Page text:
'Your papers, please' must never be heard in America
Independent voices from the TWT Communities
Even after taking new hits to its stock price, Apple Inc., remains the most valuable corporation in the world. That makes some senators green with envy. They assume such success could only have come at a cost to the government.
Roku is plugging headphones and several other new features into its latest set-top box for streaming Internet video to TVs, a move that amplifies its effort to upstage Apple's better-selling player.
A disgruntled shareholder pressing Apple to create a new class of preferred stock has dropped a lawsuit that became a moot point after the iPhone and iPad maker changed the agenda at its annual meeting earlier this week.
Google plans to cling to its bulging stash of cash to pay for potential acquisitions and other technology investments that might boost future profits, a top executive said Thursday.
Apple CEO Tim Cook sought to reassure shareholders worried about the company's sagging stock price that the iPhone and iPad maker is on the verge of inventing more breakthrough products that will prove it hasn't lost its creative edge.
During Apple's annual shareholders meeting, CEO Tim Cook said the board and management are in "very, very active discussions" on what to do with Apple's cash. Wall Street is clamoring for Apple to share more of its cash, which amounted to $137 billion at the end of last year and is still growing fast because of the company's massive profits. Here's the amount of cash and securities held by Apple at the end of each fiscal year, which runs through late September:
A Wall Street maverick who wants Apple Inc. to share more of its wealth with investors took his case to other shareholders Thursday, urging them to send management a message by voting against a company proposal at the upcoming annual meeting.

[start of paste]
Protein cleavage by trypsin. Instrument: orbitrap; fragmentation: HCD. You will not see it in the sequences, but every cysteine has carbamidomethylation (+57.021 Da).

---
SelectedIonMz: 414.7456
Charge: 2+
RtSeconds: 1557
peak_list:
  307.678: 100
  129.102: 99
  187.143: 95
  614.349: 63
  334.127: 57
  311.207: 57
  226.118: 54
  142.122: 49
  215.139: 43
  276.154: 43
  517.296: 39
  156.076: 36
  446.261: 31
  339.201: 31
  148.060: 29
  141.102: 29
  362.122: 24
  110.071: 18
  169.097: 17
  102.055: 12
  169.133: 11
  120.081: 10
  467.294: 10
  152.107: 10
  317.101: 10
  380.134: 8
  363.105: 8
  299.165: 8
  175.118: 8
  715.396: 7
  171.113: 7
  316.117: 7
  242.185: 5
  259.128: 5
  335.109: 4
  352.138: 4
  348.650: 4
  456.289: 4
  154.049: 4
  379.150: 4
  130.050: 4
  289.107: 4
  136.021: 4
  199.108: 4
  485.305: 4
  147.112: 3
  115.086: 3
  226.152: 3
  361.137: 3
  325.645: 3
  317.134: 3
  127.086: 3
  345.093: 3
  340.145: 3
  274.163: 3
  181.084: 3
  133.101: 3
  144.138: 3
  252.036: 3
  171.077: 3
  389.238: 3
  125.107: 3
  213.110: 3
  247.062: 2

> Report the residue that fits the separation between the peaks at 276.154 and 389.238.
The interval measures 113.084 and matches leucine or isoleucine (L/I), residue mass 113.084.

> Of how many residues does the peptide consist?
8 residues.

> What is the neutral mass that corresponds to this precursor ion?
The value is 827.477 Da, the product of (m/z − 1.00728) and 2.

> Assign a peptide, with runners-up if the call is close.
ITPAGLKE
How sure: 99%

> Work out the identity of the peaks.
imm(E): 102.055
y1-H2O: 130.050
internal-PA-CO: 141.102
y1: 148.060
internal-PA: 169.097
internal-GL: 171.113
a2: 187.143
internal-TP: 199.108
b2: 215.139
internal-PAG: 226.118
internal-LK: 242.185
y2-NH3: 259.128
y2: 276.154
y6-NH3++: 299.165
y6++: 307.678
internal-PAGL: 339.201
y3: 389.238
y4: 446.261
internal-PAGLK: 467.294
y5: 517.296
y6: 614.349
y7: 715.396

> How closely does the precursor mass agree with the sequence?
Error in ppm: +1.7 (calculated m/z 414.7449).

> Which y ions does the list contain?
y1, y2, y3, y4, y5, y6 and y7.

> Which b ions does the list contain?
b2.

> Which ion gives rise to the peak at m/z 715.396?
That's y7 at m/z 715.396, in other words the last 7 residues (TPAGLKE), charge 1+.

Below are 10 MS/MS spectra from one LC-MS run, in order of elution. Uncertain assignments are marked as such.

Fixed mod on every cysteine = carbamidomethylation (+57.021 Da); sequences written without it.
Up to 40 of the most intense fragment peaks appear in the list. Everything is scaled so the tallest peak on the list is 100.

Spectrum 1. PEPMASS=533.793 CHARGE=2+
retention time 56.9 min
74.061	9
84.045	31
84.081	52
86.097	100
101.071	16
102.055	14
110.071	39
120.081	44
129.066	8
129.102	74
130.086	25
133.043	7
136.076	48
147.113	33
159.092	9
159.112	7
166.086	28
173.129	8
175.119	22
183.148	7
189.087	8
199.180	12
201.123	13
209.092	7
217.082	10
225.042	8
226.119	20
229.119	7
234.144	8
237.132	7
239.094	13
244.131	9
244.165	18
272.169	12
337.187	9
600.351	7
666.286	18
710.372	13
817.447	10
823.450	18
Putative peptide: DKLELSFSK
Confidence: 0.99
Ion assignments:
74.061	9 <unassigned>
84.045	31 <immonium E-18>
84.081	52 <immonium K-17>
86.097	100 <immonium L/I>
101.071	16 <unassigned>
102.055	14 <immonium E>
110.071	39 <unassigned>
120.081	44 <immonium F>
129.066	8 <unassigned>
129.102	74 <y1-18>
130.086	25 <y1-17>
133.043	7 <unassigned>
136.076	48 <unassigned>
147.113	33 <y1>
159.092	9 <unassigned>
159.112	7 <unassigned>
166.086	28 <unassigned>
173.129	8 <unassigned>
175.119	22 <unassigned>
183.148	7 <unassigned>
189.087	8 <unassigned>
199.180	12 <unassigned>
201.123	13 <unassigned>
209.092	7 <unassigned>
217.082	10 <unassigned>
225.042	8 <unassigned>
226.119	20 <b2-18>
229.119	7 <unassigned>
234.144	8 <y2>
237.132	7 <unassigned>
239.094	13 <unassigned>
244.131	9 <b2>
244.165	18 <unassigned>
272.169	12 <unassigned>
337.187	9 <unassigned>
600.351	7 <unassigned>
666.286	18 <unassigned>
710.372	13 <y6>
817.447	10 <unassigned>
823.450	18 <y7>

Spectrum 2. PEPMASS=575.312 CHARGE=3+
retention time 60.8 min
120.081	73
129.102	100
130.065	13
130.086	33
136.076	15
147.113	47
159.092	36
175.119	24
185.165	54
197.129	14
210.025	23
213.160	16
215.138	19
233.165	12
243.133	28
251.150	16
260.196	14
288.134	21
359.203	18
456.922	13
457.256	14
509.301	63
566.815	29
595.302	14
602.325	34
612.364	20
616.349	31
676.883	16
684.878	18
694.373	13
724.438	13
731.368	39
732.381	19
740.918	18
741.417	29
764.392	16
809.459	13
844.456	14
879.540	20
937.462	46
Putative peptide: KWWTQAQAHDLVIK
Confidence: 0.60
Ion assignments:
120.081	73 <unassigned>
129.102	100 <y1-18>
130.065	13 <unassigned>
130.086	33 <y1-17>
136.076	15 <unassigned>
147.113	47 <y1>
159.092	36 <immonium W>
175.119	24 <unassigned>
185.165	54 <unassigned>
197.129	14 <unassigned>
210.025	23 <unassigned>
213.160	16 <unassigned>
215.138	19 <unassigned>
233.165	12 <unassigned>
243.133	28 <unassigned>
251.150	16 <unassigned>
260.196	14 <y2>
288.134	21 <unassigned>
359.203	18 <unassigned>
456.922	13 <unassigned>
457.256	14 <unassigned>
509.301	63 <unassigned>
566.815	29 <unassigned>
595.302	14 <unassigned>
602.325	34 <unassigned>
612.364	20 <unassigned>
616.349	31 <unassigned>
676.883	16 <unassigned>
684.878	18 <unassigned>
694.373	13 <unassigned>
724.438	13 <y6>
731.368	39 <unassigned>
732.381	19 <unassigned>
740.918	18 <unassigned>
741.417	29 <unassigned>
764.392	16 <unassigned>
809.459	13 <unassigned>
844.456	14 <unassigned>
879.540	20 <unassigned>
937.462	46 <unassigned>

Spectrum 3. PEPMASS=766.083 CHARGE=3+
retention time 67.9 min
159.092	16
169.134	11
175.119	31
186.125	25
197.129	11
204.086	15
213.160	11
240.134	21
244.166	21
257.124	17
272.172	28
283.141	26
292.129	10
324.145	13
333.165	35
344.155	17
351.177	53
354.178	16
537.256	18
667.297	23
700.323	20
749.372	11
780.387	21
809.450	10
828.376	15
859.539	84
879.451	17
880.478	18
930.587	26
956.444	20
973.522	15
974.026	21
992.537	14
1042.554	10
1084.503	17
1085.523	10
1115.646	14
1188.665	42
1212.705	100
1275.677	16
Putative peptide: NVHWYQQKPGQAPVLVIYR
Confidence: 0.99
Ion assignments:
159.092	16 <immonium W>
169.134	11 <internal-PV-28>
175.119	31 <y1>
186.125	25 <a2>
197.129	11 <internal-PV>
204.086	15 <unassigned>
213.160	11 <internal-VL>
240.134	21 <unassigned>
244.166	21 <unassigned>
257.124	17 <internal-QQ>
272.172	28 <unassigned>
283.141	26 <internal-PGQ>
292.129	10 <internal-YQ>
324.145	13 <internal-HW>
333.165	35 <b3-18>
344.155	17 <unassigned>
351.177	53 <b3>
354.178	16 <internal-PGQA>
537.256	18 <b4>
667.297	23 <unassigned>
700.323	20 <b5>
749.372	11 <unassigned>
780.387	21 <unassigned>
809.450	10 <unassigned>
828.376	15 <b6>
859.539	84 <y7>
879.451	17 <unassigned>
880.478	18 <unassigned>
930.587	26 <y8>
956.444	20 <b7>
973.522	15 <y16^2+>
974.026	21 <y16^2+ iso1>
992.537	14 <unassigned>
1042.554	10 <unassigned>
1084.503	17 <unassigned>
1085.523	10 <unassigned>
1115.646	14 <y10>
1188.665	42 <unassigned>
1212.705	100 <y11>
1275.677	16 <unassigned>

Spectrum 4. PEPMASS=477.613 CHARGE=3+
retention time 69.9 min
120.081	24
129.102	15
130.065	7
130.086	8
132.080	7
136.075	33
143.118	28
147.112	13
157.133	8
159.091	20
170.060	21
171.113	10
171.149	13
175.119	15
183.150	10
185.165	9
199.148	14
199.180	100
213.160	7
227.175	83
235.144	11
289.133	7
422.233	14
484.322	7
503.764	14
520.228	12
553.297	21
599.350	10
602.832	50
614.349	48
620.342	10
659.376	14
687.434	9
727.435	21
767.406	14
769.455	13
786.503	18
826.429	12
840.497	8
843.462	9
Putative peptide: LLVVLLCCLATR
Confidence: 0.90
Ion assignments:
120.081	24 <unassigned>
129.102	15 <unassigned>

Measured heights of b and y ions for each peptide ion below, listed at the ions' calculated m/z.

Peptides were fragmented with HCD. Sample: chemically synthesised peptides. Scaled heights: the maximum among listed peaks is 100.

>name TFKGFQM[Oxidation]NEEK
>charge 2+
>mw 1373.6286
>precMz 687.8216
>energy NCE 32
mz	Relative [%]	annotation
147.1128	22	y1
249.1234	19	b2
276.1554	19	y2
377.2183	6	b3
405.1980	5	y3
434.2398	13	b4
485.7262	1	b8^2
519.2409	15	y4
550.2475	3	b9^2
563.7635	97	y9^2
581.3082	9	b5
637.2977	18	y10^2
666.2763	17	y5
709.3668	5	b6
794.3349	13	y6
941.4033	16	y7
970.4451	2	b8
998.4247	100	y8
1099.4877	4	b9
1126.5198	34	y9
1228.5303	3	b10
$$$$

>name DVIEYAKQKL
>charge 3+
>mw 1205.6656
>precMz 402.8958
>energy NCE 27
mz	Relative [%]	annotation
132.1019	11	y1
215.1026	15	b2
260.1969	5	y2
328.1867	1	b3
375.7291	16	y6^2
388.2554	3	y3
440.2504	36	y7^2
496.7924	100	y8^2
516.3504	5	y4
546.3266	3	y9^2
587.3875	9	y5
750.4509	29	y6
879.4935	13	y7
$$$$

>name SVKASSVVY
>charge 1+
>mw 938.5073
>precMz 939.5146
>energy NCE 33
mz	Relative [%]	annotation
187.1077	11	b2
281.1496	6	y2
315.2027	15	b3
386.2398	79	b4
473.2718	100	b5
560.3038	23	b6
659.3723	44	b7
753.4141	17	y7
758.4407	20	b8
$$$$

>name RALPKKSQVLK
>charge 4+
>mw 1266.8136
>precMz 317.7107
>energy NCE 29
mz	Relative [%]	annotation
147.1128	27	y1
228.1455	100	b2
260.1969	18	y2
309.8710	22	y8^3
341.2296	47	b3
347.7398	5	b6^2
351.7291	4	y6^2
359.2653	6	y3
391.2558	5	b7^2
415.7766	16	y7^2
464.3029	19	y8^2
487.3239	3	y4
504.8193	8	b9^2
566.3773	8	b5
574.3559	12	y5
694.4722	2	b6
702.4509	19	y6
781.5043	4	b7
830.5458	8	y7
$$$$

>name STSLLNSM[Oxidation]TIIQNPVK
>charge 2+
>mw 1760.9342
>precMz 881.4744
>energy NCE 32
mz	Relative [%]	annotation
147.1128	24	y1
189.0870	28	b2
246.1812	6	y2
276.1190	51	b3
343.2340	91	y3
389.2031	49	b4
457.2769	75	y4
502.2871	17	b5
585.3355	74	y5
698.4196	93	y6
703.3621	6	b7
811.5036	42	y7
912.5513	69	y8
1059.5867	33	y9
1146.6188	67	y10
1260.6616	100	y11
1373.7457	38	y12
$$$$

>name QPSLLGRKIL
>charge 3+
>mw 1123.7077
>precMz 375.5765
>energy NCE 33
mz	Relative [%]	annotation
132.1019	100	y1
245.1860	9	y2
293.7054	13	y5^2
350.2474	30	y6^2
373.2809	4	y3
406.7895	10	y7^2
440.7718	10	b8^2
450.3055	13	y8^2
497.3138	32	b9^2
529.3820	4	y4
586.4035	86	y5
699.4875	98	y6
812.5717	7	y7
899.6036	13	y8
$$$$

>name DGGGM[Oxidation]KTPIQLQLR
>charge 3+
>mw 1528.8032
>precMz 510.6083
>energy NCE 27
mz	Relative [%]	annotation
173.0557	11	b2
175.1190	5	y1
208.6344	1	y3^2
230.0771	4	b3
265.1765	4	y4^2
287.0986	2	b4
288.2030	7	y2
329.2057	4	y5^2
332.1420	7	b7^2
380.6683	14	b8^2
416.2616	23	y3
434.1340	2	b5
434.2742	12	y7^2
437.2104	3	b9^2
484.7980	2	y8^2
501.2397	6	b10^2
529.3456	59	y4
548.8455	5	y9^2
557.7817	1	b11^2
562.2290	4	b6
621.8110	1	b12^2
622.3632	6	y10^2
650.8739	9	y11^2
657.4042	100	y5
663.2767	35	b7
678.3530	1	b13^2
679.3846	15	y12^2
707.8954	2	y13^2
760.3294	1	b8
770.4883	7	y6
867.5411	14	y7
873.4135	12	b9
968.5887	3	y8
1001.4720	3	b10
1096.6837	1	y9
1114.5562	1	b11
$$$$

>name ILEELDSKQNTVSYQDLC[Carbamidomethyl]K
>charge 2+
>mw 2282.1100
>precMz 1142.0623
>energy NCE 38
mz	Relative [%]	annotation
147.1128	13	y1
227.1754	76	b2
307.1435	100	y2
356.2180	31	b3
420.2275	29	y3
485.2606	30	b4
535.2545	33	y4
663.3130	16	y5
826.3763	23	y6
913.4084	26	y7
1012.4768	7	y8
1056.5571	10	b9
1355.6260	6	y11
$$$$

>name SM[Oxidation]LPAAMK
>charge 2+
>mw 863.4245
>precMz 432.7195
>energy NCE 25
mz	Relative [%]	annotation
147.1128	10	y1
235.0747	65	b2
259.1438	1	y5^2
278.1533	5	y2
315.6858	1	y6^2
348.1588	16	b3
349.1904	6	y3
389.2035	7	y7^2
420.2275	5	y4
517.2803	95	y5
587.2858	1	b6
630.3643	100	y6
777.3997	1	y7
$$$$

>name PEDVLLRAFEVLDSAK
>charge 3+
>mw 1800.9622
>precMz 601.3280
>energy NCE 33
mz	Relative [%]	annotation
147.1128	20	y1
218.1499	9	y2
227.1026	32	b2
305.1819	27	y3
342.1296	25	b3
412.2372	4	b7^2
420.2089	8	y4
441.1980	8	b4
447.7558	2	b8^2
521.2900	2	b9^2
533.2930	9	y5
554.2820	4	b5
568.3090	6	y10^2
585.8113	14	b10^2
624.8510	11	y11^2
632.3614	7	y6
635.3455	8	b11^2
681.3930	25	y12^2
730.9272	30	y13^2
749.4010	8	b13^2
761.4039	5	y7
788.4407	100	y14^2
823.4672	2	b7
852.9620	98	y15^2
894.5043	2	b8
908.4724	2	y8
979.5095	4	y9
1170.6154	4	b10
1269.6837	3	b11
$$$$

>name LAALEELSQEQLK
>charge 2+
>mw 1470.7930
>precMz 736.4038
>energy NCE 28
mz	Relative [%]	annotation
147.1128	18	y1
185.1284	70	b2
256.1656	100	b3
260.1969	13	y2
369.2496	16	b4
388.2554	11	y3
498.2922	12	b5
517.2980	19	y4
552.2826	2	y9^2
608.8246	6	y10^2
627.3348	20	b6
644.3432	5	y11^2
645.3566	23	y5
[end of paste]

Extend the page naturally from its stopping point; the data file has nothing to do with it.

Apple CEO Tim Cook calls a shareholder lawsuit against the company a "silly sideshow" but says he is open to looking at the shareholder's proposals for sharing more cash with investors.
Apple CEO Tim Cook is calling a shareholder lawsuit against the company a "silly sideshow," even as he said he is open to looking at the shareholder's proposals for sharing more cash with investors.
During a speech Tuesday, Apple CEO Tim Cook says he's open to looking at proposals for sharing more cash with investors. Wall Street is clamoring for Apple to share more of its cash, which amounted to $137 billion at the end of last year and is still growing fast because of the company's massive profits. Here's the amount of cash and securities held by Apple at the end of each fiscal year, which runs through late September:
There's a gun-control theme among the guests who will sit in the first lady's box at President Obama's State of the Union address Tuesday night, including the parents of a slain Chicago teen, a teacher at Sandy Hook Elementary School and a police officer who was wounded in a Wisconsin shooting massacre.
Apple needs to start making nice with Wall Street, analysts said Thursday as investors hammered the company's stock.
Apple's blockbuster revenue growth is slowing drastically, as iPhone sales plateau and the company finds itself lacking revolutionary new products.
Apple expects China to overtake the United States as its biggest market, CEO Tim Cook told a Chinese government news agency.
Apple CEO Tim Cook got $4.2 million in pay for the latest fiscal year, a modest sum compared with last year, when the company's board set him up with stock now worth $510 million for taking the reins in 2011.
The Senate Homeland Security and Governmental Affairs permanent subcommittee on investigations on Tuesday summoned Apple CEO Tim Cook to appear before the panel to explain why the technology firm isn't paying more taxes.
"I tend to believe that there's a lot we can contribute in this space," Cook said then. "And so we continue to pull the string and see where it leads us."